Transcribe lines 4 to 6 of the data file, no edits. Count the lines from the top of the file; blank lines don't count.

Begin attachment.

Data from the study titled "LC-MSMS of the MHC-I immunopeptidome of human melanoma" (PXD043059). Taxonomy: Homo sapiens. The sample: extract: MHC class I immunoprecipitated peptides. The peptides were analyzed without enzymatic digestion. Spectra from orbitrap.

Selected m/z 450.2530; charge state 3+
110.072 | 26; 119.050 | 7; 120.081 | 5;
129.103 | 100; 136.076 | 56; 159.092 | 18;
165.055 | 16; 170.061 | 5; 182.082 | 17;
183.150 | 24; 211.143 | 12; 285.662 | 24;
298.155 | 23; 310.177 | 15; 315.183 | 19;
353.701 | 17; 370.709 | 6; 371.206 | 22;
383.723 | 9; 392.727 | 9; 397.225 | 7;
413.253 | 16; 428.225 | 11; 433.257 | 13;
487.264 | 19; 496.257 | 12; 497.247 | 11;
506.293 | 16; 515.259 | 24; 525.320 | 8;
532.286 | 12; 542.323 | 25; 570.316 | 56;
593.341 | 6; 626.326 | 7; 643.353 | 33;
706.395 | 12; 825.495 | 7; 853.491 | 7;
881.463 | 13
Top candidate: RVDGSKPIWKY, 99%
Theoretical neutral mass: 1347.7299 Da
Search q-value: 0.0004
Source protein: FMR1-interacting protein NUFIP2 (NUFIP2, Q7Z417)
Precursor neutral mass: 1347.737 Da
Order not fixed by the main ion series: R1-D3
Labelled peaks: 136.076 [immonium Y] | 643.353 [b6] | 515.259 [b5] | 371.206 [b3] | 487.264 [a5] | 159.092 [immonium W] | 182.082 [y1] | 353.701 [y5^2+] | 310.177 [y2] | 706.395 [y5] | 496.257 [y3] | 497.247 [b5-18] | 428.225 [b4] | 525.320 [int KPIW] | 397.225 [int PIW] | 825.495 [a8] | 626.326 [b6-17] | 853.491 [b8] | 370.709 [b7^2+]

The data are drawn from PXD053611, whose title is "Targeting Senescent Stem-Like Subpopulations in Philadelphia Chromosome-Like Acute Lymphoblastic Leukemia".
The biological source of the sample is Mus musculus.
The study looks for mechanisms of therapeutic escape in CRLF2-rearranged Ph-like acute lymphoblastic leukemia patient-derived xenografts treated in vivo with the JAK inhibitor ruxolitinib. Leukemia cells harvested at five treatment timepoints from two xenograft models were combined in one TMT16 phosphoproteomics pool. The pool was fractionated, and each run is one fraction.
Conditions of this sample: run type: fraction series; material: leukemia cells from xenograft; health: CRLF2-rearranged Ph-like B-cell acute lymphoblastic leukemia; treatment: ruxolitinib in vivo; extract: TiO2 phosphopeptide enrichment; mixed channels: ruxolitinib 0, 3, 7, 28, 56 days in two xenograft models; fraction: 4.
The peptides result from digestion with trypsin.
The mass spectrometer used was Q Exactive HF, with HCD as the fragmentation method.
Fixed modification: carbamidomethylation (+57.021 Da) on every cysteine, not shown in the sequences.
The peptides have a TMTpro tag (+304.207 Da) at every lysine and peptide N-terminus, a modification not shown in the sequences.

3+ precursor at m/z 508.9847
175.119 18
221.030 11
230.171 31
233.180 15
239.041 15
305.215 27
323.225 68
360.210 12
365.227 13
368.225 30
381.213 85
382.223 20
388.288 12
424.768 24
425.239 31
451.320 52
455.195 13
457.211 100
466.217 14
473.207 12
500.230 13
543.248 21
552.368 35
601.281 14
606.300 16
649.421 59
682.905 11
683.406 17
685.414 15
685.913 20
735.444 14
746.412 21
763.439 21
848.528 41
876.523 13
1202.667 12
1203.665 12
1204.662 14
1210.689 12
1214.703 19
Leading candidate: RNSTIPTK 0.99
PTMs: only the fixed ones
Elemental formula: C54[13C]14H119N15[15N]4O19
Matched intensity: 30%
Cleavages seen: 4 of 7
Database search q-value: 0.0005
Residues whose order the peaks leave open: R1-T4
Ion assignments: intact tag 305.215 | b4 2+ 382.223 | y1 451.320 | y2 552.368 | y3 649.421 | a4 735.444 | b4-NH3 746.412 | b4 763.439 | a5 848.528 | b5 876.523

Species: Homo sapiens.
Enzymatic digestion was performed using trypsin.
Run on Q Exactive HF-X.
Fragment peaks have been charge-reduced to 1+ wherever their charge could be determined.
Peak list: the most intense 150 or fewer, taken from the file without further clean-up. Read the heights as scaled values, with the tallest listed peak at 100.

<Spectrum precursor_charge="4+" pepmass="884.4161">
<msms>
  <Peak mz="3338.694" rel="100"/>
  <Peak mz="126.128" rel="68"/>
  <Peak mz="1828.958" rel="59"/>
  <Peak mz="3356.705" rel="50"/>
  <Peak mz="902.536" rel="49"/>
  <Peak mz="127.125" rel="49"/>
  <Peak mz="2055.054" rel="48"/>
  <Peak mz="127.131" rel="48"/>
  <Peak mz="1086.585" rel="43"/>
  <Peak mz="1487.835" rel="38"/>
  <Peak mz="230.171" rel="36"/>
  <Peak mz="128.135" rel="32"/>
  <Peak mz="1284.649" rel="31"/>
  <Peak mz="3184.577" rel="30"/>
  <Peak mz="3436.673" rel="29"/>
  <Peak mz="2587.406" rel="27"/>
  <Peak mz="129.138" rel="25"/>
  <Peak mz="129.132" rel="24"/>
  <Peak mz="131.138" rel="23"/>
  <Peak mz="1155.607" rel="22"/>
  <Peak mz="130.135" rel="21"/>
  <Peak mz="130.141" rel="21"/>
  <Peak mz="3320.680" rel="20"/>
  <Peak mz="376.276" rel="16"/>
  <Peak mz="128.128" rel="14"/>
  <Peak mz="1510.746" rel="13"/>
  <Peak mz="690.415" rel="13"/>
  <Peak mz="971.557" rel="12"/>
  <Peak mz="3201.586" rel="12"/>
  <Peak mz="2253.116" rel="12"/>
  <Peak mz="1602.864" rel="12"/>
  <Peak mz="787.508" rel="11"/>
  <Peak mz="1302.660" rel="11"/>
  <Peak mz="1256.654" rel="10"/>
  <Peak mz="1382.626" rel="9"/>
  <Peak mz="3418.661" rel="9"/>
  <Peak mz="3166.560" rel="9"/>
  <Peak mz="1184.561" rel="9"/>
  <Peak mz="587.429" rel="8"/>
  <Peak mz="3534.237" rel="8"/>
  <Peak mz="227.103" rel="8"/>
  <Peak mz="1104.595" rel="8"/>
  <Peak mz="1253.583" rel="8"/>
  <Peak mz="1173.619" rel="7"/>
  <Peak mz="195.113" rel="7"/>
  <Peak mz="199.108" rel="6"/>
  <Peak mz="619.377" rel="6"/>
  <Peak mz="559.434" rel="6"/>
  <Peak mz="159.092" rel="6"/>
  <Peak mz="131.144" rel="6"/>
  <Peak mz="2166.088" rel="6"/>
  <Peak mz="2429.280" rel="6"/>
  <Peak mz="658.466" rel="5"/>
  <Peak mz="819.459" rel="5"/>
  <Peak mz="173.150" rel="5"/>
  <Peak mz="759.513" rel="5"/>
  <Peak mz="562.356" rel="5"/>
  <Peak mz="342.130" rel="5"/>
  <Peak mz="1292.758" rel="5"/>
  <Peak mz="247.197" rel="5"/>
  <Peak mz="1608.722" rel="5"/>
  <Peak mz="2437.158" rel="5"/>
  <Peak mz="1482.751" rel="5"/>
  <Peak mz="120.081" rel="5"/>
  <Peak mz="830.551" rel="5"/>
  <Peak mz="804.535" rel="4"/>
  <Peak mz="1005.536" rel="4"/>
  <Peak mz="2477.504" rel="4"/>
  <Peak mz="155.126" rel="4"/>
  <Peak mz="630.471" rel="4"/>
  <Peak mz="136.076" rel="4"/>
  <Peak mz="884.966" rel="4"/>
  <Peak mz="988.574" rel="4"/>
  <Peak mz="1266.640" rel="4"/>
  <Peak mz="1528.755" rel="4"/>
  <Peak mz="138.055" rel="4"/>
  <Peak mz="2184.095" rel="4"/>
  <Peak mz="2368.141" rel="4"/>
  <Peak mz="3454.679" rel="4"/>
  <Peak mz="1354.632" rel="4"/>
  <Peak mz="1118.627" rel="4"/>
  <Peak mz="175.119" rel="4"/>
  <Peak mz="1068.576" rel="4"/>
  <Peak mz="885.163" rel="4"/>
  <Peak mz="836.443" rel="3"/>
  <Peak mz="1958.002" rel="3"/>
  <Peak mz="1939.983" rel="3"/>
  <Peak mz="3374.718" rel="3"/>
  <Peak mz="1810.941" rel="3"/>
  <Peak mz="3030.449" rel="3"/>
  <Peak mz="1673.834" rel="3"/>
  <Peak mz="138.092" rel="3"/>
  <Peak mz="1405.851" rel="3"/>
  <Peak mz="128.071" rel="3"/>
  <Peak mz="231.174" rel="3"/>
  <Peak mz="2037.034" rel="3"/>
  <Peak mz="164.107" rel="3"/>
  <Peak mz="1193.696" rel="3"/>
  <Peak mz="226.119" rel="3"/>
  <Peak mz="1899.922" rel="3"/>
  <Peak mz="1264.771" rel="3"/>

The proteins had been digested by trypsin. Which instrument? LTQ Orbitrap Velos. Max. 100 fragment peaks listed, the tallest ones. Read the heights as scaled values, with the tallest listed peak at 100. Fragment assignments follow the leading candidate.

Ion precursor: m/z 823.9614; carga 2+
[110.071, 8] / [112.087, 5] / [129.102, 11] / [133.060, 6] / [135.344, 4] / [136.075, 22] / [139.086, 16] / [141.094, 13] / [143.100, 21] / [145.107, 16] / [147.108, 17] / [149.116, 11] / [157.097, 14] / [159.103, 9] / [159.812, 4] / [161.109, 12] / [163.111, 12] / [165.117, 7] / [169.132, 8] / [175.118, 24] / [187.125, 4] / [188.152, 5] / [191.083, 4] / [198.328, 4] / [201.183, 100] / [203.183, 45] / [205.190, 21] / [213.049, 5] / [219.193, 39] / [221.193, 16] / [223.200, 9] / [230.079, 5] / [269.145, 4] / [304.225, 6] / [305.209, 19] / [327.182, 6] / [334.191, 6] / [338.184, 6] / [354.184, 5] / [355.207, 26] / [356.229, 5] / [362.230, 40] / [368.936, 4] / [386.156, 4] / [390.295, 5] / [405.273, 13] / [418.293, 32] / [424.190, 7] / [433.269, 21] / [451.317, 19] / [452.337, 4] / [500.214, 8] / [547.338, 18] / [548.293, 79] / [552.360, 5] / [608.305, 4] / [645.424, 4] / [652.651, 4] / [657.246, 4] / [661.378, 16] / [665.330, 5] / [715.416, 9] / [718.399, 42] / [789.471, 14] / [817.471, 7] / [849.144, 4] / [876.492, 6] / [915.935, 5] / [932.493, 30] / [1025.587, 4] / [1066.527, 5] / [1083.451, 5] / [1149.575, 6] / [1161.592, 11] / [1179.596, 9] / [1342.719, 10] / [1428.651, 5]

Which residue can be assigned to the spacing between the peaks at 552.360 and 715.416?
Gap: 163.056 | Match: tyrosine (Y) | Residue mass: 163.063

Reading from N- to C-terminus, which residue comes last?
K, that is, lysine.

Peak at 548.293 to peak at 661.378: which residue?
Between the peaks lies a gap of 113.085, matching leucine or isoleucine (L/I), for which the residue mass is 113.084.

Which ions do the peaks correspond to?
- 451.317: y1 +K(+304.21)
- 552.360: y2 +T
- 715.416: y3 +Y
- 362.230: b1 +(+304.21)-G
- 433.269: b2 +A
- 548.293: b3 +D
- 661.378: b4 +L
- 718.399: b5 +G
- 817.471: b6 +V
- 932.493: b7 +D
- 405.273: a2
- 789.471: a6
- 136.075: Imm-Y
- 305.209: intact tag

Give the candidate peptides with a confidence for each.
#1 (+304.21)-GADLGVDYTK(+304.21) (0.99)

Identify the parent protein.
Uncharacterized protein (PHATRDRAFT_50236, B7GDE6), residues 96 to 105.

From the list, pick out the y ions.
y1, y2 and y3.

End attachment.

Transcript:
129.103 | 100; 136.076 | 56; 159.092 | 18;
165.055 | 16; 170.061 | 5; 182.082 | 17;
183.150 | 24; 211.143 | 12; 285.662 | 24;